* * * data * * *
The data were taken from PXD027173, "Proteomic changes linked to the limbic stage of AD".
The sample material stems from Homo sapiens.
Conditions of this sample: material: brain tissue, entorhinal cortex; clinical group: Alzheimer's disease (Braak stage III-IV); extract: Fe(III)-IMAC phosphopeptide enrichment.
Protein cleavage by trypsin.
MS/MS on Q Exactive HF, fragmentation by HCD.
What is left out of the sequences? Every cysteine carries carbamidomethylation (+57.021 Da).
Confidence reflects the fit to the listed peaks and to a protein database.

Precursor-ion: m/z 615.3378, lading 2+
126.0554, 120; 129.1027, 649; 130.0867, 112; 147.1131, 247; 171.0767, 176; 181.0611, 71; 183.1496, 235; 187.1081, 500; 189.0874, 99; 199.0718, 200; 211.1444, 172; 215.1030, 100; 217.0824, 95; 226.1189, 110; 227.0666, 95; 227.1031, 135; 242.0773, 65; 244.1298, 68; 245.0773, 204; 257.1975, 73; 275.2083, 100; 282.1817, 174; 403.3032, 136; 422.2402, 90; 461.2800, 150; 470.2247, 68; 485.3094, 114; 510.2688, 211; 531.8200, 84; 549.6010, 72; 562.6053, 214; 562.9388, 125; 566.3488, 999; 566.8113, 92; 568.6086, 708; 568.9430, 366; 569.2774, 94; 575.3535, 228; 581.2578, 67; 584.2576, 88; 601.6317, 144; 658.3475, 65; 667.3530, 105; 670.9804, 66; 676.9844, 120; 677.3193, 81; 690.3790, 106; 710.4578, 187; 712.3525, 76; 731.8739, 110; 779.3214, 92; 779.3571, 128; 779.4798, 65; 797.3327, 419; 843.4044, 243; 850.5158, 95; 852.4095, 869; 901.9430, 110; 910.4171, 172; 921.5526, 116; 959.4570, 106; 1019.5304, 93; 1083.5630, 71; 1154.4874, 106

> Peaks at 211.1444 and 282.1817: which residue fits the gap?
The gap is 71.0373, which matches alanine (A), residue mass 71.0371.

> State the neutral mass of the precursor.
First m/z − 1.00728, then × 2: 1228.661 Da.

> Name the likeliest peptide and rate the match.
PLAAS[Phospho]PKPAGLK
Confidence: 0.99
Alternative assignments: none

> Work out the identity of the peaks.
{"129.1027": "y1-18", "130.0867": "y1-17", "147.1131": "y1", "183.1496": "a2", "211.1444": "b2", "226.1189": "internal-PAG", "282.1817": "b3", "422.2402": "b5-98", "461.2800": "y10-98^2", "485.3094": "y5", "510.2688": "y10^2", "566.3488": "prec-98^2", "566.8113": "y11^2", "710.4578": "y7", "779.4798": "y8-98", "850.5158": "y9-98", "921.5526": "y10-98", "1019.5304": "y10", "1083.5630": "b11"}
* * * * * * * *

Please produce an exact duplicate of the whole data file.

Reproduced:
The data were taken from PXD027173, "Proteomic changes linked to the limbic stage of AD".
The sample material stems from Homo sapiens.
Conditions of this sample: material: brain tissue, entorhinal cortex; clinical group: Alzheimer's disease (Braak stage III-IV); extract: Fe(III)-IMAC phosphopeptide enrichment.
Protein cleavage by trypsin.
MS/MS on Q Exactive HF, fragmentation by HCD.
What is left out of the sequences? Every cysteine carries carbamidomethylation (+57.021 Da).
Confidence reflects the fit to the listed peaks and to a protein database.

Precursor-ion: m/z 615.3378, lading 2+
126.0554, 120; 129.1027, 649; 130.0867, 112; 147.1131, 247; 171.0767, 176; 181.0611, 71; 183.1496, 235; 187.1081, 500; 189.0874, 99; 199.0718, 200; 211.1444, 172; 215.1030, 100; 217.0824, 95; 226.1189, 110; 227.0666, 95; 227.1031, 135; 242.0773, 65; 244.1298, 68; 245.0773, 204; 257.1975, 73; 275.2083, 100; 282.1817, 174; 403.3032, 136; 422.2402, 90; 461.2800, 150; 470.2247, 68; 485.3094, 114; 510.2688, 211; 531.8200, 84; 549.6010, 72; 562.6053, 214; 562.9388, 125; 566.3488, 999; 566.8113, 92; 568.6086, 708; 568.9430, 366; 569.2774, 94; 575.3535, 228; 581.2578, 67; 584.2576, 88; 601.6317, 144; 658.3475, 65; 667.3530, 105; 670.9804, 66; 676.9844, 120; 677.3193, 81; 690.3790, 106; 710.4578, 187; 712.3525, 76; 731.8739, 110; 779.3214, 92; 779.3571, 128; 779.4798, 65; 797.3327, 419; 843.4044, 243; 850.5158, 95; 852.4095, 869; 901.9430, 110; 910.4171, 172; 921.5526, 116; 959.4570, 106; 1019.5304, 93; 1083.5630, 71; 1154.4874, 106

> Peaks at 211.1444 and 282.1817: which residue fits the gap?
The gap is 71.0373, which matches alanine (A), residue mass 71.0371.

> State the neutral mass of the precursor.
First m/z − 1.00728, then × 2: 1228.661 Da.

> Name the likeliest peptide and rate the match.
PLAAS[Phospho]PKPAGLK
Confidence: 0.99
Alternative assignments: none

> Work out the identity of the peaks.
{"129.1027": "y1-18", "130.0867": "y1-17", "147.1131": "y1", "183.1496": "a2", "211.1444": "b2", "226.1189": "internal-PAG", "282.1817": "b3", "422.2402": "b5-98", "461.2800": "y10-98^2", "485.3094": "y5", "510.2688": "y10^2", "566.3488": "prec-98^2", "566.8113": "y11^2", "710.4578": "y7", "779.4798": "y8-98", "850.5158": "y9-98", "921.5526": "y10-98", "1019.5304": "y10", "1083.5630": "b11"}